ISSN: 2373-6367PPIJ

Pharmacy & Pharmacology International Journal
Editorial
Volume 1 Issue 1 - 2014
Diabetes - AIDS Couplet: Emerging Challenge for the Pharmaceutical Industry
Pradip Kumar Mazumder*
Krish Biotech Research Pvt. Ltd, India
Received: December 02, 2014 | Published: December 04, 2014
*Corresponding author: Pradip Kumar Mazumder, Director, Krish Biotech Research Pvt. Ltd, Kolkata, India, Tel: 91-8334006710; Email: @
Citation: Mazumder PK (2014) Diabetes - AIDS Couplet: Emerging Challenge for the Pharmaceutical Industry. Pharm Pharmacol Int J 1(1): 00003. DOI: 10.15406/ppij.2014.01.00003

Editorial

Singer Elton John once said ironically in a BBC interview that it is easier to treat HIV infection that Diabetes in this days (International Diabetes Foundation). This statement assumes greater significance when increasing incidence of Diabetes is found in AIDS patients, partly due to hyperglycemic effect of medications used in HIV infection and induction of a pre-Diabetes syndrome in AIDS patients. There may be other obscure reasons for this association but the pathogenesis is least understood. So, one immediate need arises to circumvent glucose enhancing side effects of therapeutic agents used in HIV infection. Pharmaceutical industry needs to come up with alternative therapies or improving existing therapy regimen to get rid of the side effects.
In a landmark paper published in Diabetes care in 2007 Samars et al. [1] demonstrated unequivocally the “Prevalence of metabolic syndrome in HIV-infected patients receiving highly active antiretroviral therapy using International Diabetes Federation and Adult treatment Panel III criteria”. In HIV patients there can be three categories of diabetes, namely
i. Patients with preexisting diabetes who contract HIV
ii. Those who are diagnosed to have diabetes at onset of HIV infection
iii. Others who develop hyperglycemia after start of therapy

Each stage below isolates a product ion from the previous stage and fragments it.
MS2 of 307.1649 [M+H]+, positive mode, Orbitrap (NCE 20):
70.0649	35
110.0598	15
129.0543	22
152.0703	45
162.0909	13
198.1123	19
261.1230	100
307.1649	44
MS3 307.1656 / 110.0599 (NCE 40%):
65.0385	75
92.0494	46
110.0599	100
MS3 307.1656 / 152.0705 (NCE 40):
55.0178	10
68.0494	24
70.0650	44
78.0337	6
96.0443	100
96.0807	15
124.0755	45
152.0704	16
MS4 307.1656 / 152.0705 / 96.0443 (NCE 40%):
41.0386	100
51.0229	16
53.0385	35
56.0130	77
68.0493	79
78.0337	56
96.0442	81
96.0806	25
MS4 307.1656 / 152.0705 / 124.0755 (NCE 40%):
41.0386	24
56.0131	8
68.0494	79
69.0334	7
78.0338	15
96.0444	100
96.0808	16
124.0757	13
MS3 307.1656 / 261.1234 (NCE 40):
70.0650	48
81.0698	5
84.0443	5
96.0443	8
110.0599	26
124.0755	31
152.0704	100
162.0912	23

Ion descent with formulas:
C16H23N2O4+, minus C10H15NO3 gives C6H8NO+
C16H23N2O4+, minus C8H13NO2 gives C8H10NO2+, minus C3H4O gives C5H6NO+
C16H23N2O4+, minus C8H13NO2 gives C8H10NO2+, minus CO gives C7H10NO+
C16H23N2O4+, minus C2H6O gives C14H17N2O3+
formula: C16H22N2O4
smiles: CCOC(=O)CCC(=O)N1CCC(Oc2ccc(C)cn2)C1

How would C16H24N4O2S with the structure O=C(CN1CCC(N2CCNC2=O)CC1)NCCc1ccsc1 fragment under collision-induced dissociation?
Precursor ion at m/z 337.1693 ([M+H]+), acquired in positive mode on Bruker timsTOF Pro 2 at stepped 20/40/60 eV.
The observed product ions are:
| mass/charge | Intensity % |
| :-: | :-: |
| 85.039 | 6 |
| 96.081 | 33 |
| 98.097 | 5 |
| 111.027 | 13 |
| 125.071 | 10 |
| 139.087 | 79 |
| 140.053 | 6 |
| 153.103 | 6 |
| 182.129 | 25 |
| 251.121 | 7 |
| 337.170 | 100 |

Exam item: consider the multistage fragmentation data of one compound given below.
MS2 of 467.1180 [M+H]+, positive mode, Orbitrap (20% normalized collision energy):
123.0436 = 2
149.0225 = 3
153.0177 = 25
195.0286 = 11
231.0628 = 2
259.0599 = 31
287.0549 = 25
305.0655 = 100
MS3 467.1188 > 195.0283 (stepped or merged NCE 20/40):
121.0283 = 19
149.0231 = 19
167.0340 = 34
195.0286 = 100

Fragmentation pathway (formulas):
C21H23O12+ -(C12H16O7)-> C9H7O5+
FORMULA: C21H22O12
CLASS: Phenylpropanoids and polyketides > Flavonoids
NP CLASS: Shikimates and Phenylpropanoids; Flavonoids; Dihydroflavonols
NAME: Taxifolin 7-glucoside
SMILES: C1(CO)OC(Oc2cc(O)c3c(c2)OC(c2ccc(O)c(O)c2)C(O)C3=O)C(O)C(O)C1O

These subgroups need to be managed differently, as the mechanisms of metabolic derangement vary in them [2]. With a high prevalence of diabetes in the background population, it stands to reason that the same predisposing factors will operate in patients with HIV as well. Many risk factors contribute to the culmination of symptoms that result in metabolic syndromes in AIDS patients. These variables include advancing age, male gender, longer duration of HIV infection, low CD4 count, high viral burden, high body mass index, increased waste to hip ratio, socio economic class and certain ethnic backgrounds or culture, thrifty genes. However, most unequivocal factor that contributes toward diabetes in AIDS patients include the therapeutic agents used in HIV infected patients.
Highly active antiretroviral therapy (HAART) in HIV infection produces a variety of symptoms including, but not limited to, derangement in metabolic parameters like dysregulation in lipid metabolism, insulin resistance and ectopic lipid deposition in organs i.e. visceral fat which may induce insulin resistance, gradually leading to Type II Diabetes Mellitus. Many anti retroviral agents used for AIDS patients may induce deranged glucose and lipid metabolism leading to T2DM. The risk factors of diabetes also include genetic predisposition, obesity and sedentary lifestyle. Thus caution must be advised before use of any anti-retroviral medicine. The measurement of fasting and postprandial blood glucose should be a compulsory step before prescribing any HIV medicine.
It has been reported that in sub Saharan Africa metabolic syndrome, a pre-Diabetes phase has been stimulated by anti-retroviral treatment in AIDS patients which intensify the risk of contracting diabetes. Since a large number of people in this part of the world are afflicted with AIDS, the number in Diabetes patients is likely to rise and thus enhances an existing malady (World Diabetes Foundation). Therefore, periodic monitoring of glucose and lipid profile must be monitored for AIDS patients.
So, Elton John’s comment brings optimism about globally concerted efforts against HIV infection whereas it spells out frustration over our incapacity to tackle Diabetes effectively. Since both Diabetes and AIDS infection shares common predisposing background, healthcare providers need to adopt a holistic outlook while pharmaceutical industry needs to innovative anti-HIV therapy devoid of side effects like hyperglycemia that compromise lifestyle of the afflicted millions over the globe.

References

  1. Samaras K, Wand H, Law M, Emery S, Cooper D, et al. (2007) Prevalence of metabolic syndrome in HIV-infected patients receiving highly active antiretroviral therapy using International Diabetes Foundation and Adult Treatment Panel III criteria: associations with insulin resistance, disturbed body fat compartmentalization, elevated C-reactive protein, and [corrected] hypoadiponectinemia. Diabetes Care 30(1):113-119.
  2. Kalra S, Kalra B, Agrawa N, Unnikrishnan AG (2011) Understanding diabetes in patients with HIV/AIDS. Diabetol Metab Syndr 3:2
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